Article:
“Exactly.” Applejack said brightly, “See, I told ya you’d get the hang of it!”


        “Word on the street says there’s a haunted castle just west of here.” said Marcus, sitting down at the table, “You want in?”

        “Sounds like a blast!” said Zinnadiana.

        “It would be my pleasure, Mr. Ealdræd.” said Gracelove, demurely.

        “Super!” said the ranger, clapping his hands together, “Need to pick up any weapons, or are you good?”

        In response, Zinnadiana plucked a few discordant notes on her lute, causing a bayonet to slide forcefully out of the instrument's neck with a barely audible hiss.  She grinned at him.  “Plus, I’ve always got my trusty steam-crossbow.”

        “Cool, cool.” nodded the ranger, “How about you, Gracelove?”

“I have no need of earthly weapons.” said the diminutive cleric, “My faith will protect me.”

        “Suit yourself.” said Marcus, “I’ll get us some field rations and torches before we leave.”

        “Make sure you get a ten-foot pole, too.” said Zinnadiana, “We might need to poke some stuff.”


        “All right, that’s enough hanging out in the tavern,” said Applejack impatiently, “Lets pick up the pace, here.”

        “Hey, go easy on the big guy.” said Pinkie, “This is his first time as DM.”’

        “I think he’s doing really well, actually.” said Fluttershy.  She smiled encouragingly at him.

        “He’s doing... fine.” said Applejack, giving her brother a doubtful look, “I guess he’s got the right motivation.  Right, bro?”

        “Hey, uh, let’s just move on, huh?” Big Macintosh said quickly.  He smiled stiffly, his eyes shifting back and forth.  

        Pinkie exchanged a look with Fluttershy.  She shrugged back at her, but remained silent.

        The red stallion cleared his throat.  “So, anyway, the castle’s big and scary, and it’s got bats flyin’ around it an’ stuff.  The front doors open into a long hallway...”


        The hallway stretched out before the party.  The walls were made of smooth gray stone, dimly lit by a few ancient, dripping candle holders and decorated with a series of faded portraits.  They move forward cautiously, brushing cobwebs out of their way.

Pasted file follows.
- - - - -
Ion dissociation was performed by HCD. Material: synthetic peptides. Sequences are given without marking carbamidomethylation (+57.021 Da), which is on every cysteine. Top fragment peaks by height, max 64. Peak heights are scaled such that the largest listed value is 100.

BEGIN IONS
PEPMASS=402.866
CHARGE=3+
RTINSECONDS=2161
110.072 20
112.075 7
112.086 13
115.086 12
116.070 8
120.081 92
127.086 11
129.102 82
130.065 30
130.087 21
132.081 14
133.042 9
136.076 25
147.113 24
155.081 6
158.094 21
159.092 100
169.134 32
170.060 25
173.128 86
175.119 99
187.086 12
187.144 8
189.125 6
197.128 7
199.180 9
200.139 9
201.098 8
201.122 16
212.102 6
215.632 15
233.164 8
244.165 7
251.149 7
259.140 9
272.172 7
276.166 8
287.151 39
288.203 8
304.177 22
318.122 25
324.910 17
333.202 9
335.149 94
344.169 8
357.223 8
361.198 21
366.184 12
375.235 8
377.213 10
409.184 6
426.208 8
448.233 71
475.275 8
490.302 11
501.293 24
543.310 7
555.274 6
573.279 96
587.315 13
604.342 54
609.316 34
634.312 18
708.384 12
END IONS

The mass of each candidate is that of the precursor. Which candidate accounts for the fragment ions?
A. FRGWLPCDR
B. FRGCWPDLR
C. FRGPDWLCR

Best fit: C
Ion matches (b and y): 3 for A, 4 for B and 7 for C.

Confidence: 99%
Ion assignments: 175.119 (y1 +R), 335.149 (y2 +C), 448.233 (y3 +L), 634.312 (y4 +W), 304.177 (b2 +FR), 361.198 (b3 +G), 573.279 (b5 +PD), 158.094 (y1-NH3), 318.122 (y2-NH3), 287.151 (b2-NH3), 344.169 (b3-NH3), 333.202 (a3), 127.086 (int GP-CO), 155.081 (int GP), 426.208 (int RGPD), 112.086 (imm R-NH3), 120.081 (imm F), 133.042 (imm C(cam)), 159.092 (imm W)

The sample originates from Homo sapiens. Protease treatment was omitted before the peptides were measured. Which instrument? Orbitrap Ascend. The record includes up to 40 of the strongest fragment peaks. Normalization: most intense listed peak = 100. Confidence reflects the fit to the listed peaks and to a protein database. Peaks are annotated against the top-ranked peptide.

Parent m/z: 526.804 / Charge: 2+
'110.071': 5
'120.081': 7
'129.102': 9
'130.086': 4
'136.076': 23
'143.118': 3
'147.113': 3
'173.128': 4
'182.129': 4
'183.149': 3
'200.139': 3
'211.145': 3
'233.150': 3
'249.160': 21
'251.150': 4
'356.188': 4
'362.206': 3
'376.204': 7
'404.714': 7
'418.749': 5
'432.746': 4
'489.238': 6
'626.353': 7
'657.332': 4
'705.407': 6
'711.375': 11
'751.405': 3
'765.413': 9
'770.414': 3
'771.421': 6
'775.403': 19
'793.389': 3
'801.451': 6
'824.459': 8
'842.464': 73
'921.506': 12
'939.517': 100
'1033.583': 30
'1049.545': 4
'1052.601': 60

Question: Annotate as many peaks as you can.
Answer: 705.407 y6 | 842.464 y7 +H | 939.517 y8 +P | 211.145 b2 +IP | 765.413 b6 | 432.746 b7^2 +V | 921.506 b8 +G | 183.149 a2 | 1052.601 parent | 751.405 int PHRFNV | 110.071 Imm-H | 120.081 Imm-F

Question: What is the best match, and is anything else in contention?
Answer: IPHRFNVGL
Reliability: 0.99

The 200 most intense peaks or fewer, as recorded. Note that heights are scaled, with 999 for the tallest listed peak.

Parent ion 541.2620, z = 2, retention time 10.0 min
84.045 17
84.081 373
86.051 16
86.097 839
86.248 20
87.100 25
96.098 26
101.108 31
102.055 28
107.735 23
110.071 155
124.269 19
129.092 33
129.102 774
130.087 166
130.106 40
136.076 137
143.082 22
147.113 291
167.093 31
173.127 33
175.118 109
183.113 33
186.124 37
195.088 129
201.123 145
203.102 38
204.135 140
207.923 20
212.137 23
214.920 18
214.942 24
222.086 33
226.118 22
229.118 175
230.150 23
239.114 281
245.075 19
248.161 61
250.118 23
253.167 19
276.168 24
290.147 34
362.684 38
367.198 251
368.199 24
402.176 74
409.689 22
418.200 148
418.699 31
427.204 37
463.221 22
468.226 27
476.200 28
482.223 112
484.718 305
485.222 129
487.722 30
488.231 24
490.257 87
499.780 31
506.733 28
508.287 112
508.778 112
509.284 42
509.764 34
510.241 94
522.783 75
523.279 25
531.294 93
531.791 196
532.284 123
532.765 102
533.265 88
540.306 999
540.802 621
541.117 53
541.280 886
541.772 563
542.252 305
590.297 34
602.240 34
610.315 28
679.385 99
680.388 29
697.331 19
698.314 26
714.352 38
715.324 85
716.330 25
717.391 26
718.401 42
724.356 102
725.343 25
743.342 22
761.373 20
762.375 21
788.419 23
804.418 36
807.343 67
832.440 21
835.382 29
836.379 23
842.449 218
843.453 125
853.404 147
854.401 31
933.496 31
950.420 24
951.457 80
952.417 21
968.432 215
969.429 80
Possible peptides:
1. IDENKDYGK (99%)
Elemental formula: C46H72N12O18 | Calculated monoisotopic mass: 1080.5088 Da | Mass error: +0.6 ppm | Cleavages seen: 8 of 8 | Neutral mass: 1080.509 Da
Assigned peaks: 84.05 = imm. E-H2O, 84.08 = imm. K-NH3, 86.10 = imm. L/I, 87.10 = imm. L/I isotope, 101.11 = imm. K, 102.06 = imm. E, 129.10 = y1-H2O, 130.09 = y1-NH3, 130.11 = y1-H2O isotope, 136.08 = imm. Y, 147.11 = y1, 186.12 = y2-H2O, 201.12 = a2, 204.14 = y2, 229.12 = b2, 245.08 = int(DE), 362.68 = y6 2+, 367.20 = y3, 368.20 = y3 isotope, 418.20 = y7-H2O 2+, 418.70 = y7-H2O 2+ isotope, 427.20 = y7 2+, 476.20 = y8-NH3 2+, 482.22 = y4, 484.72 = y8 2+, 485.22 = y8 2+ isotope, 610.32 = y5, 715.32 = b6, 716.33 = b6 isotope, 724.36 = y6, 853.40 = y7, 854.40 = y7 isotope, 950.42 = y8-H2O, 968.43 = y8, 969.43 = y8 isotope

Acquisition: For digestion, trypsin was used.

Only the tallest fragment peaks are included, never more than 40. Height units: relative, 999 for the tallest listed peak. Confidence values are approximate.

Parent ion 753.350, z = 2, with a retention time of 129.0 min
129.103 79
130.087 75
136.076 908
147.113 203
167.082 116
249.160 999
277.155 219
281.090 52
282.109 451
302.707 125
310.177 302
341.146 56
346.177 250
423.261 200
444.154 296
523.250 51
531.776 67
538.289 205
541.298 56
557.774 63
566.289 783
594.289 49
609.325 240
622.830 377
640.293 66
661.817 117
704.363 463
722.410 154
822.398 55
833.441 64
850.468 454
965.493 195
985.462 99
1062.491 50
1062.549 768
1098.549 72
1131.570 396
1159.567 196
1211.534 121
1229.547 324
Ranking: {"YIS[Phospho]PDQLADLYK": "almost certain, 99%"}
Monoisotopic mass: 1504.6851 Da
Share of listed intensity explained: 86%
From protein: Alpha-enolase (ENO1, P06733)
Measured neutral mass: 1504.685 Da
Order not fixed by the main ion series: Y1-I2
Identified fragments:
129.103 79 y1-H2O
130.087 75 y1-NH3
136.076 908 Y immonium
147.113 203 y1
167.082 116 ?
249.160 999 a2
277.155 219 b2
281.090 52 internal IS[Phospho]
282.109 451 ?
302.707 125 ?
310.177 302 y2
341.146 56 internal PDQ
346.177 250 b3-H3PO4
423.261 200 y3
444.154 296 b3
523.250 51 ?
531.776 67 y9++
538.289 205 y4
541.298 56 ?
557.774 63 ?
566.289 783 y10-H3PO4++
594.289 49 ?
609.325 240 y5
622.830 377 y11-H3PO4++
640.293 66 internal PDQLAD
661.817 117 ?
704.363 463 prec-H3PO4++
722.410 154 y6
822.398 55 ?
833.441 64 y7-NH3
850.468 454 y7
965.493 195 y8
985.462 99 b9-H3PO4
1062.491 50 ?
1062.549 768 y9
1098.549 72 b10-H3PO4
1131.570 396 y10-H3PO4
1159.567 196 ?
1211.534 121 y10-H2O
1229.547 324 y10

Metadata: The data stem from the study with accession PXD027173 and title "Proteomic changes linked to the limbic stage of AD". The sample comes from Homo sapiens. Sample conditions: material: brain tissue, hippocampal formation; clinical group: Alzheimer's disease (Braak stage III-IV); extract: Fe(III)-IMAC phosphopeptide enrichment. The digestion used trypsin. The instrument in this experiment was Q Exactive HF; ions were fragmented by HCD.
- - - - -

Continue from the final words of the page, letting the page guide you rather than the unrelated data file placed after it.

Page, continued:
“Nice place.” said Marcus, looking around, “Bit of a fixer-upper.”  

        “Wait,” said Gracelove, halting their progress, “What’s that up ahead?”

        Marcus squinted in the hazy gloom of the corridor.  There was indeed something ahead, standing in the intersection of two hallways.  The creature looked like a large cat, but very thin, almost emaciated.  It was dark blue, bordering on black, and two strange, snake-like appendages slithered at its shoulders.  Grooming itself casually with one of its six paws, it seemed to pay the adventurers no heed.

“Aw, sweet, displacer beast!” said Marcus, gleefully unsheathing his scimitars.

“Hold up,” said Zinnadiana anxiously, “I’ve never seen them act like this.  Aren’t they usually the type to sneak up on you?”

“Nah, we got the drop on ‘im.” Marcus flashed his trademark grin, “My stealth score’s though the roof.”

“Zinny’s right.” said Gracelove, “We should exercise caution.”

“You’re over-thinking it.” said Marcus, “Just get your buffs and heals ready, and I’ll make with the choppity-chop.”

The ranger crept along the stone corridor, his footfalls barely making a sound.  The displacer beast faced away from him, appearing oblivious to his approach.  Gracelove and Zinnadiana held their breath.  When he was finally within range he leaped forward, spinning his scimitars savagely.

“Eat it, squid-kitty!”

The image of the displacer beast shimmered and disappeared as the blades passed through it, slipping out of his hands and clattering uselessly on the flagstone floor.  Marcus froze in place, feeling hot breath on his neck.  He slowly turned his head, coming face to face with a wall of needle-like teeth.

“Clever girl...”

A tentacle shot out, wrapping itself around the ranger’s torso and lifting him into the air.

“Marcus!” shouted Zinnadiana, rushing forward to aid her comrade.

“It’s okay, I’ve got this under... oomph!”  he was cut off as the beast slammed him into the stone wall,  “...Okay, maybe I could use some help.”  he admitted, wheezing.

“I’m on it!”  shouted Zinnadiana. She launched a volley of bolts from her auto-crossbow.  The beast’s free tentacle lashed out, flicking them out of the air effortlessly.  

Dropping her crossbow, the bard dove into the fray with her lute’s bayonet drawn.  She played a stirring tune as she charged, sliding up the frets in a rapid glissando.  The blade began to glow with arcane energy.  

The beast tossed Marcus back down the corridor over Zinnadiana’s head, bringing both of its tentacles to bear on the new threat.  The ranger landed hard behind her on the cold stone floor, the air knocked out of his lungs.  

Zinnadiana didn’t waste the brief opportunity, ducking under the tentacle and jabbing her blade deeply into the creature’s side.  The magical energy discharged, crackling across its flesh as it roared with pain.  Rearing back on its hind legs, it brought its powerful claws down on the bard, knocking her to the ground.  It staggered backwards momentarily, wrapping a tentacle around the lute still impaled in its side.  Wincing, it gingerly pulled the blade out of the wound.  It turned back to face the party, tightening its grip on the instrument and crushing it with a sad series of twanging noises.  A deep growl rumbled in its throat.